The 70th anniversary of the National Health Service (NHS) has just been celebrated in Britain, and totalitarian regimes would have nothing to complain of in the outpouring of bullying sentimentality that marked the occasion. Dissenting voices have been few and muted, as if the suggestion that the NHS had not been a great national achievement partakes of both heresy and treason. Perhaps it is symptomatic of the absence of any other great national achievement in the past 70 years that a health service that is at best mediocre in the Western European context should be almost universally bruited as an absolute triumph.
Future social historians will wonder why the NHS is the one national institution regarded as virtually off-limits to any criticism more serious or fundamental than chronic grumbling. As age could not wither Cleopatra, so scandal after scandal cannot break the attachment of the British people to their NHS. Why should this be?
To this no final or indubitable answer can be given, but I suspect that persistent and successful propaganda, both official and informal, has played a large part. To listen to what is said and written about the NHS, one would imagine that, before it was founded, there was no health care in Britain, at least none for the poor, and further that no other country offers its population proper health care. And this is despite the fact that almost everyone acknowledges that to fall ill or to need emergency care is a more unpleasant experience in Britain than in any other country in Western Europe.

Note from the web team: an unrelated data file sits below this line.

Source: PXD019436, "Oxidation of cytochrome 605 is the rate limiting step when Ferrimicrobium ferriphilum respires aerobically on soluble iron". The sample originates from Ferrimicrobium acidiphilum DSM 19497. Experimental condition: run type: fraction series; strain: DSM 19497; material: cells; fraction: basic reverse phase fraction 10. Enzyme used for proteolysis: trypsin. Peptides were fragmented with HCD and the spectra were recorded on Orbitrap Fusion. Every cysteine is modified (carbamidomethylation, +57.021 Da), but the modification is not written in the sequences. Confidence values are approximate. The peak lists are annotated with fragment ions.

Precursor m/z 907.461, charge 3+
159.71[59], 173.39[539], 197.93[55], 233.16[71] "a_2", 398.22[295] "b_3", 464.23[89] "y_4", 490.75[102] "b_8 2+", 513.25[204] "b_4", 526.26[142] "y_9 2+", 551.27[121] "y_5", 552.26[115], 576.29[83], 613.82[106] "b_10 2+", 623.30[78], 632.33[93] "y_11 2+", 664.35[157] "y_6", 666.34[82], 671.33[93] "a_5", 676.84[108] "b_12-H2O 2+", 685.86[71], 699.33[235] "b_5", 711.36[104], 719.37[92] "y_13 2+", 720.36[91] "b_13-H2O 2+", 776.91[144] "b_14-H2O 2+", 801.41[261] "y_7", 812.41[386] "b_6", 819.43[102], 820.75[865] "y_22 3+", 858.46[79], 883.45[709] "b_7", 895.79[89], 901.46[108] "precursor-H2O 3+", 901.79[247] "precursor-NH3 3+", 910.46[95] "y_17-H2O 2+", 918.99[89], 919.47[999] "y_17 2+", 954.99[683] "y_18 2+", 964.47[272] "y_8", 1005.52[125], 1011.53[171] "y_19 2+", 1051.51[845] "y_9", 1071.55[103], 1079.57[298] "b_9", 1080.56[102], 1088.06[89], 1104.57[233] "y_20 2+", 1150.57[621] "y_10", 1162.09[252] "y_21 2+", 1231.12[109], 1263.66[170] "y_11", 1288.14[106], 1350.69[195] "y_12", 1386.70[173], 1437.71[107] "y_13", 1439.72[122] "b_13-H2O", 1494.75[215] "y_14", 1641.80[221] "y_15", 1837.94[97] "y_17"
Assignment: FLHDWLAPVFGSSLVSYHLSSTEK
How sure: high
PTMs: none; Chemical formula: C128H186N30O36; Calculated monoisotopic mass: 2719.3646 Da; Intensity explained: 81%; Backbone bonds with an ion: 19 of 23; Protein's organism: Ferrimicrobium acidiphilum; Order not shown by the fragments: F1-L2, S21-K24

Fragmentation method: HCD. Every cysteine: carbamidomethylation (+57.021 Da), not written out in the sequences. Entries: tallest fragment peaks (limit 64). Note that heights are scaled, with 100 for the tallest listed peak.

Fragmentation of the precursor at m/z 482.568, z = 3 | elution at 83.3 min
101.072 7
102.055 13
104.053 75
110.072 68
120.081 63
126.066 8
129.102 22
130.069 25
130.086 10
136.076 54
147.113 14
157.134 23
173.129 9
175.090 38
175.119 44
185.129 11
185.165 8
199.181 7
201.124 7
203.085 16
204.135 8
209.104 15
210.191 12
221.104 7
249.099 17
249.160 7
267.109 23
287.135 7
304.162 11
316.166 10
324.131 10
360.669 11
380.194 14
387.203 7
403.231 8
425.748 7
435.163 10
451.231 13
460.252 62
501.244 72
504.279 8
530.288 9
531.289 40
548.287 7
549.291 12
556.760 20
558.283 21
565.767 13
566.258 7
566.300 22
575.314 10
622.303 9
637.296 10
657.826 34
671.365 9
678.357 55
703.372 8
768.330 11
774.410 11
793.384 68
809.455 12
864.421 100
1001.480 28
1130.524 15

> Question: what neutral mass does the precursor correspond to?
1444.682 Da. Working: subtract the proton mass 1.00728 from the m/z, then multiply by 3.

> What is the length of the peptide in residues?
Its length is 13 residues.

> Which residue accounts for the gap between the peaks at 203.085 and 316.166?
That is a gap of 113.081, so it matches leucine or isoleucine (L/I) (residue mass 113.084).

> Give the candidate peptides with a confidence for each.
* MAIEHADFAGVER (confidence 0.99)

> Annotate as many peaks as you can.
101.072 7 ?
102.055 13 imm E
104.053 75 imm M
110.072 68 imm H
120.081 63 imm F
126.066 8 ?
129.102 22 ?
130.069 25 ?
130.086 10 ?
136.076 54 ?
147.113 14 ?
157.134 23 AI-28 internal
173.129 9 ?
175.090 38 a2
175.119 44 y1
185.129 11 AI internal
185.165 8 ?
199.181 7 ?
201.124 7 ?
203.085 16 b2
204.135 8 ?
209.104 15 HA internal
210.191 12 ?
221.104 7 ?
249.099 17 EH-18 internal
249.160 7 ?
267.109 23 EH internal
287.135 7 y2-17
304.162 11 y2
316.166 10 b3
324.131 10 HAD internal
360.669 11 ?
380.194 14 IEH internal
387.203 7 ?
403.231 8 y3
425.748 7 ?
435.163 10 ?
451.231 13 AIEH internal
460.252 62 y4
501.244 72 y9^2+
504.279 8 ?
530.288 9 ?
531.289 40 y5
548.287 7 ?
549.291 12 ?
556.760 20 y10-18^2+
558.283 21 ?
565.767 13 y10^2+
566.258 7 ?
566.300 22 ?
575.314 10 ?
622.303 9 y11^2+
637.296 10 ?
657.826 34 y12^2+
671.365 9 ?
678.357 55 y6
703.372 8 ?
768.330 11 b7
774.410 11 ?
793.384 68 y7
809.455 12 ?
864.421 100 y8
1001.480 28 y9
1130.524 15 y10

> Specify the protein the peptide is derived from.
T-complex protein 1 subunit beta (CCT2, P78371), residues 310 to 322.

One should not exaggerate: the NHS has not been a catastrophe. Public health in Britain, has improved greatly, as it has everywhere else. Life expectancy at birth has risen by 13 or 14 years during my lifetime, which has almost coincided with that of the NHS. I myself have had (as yet) no reason to complain of it. But this should not disguise the fact that other countries have made more progress than Britain, and that they show better survival rates from various diseases than does Britain. Britain’s progress chronically limps behind, always failing to catch up. The health indices of countries such as France and Spain have improved much more during the NHS’s time than Britain’s (though it must be remembered that health care is only one determinant of a population’s health, and perhaps not the most important). There is little doubt, furthermore, that the NHS visits humiliations on its patients that, if not unknown elsewhere in Western Europe, are certainly less frequent. I have never met a Western European living in England who did not fear falling into the NHS’s clutches.
Part of the reason that the NHS retains its hold on the population is that it is believed to be an egalitarian institution in an inegalitarian society. I have no doubt of the sincerity of its founders’ egalitarian intentions, but sincerity is not to be taken for actual accomplishment. The NHS has had no egalitarian effects whatsoever—rather the reverse. For example, the health differential between the poorest and richest quintile of the male working population, which had been more or less stable for three decades, started to widen from the start of the NHS and has continued to widen ever since, so that it is now between two and three times what it was in 1948. A man of the lowest social class has his chances of death almost halved by being imprisoned. The inequalities may not be the NHS’s fault, but at the very least, the myth should not persist that the NHS is inherently egalitarian simply because it was intended to be egalitarian.
The future social historian will surely find the British belief in the immaculate conception and subsequent sanctity of the NHS an interesting example of the triumph of propaganda over reality.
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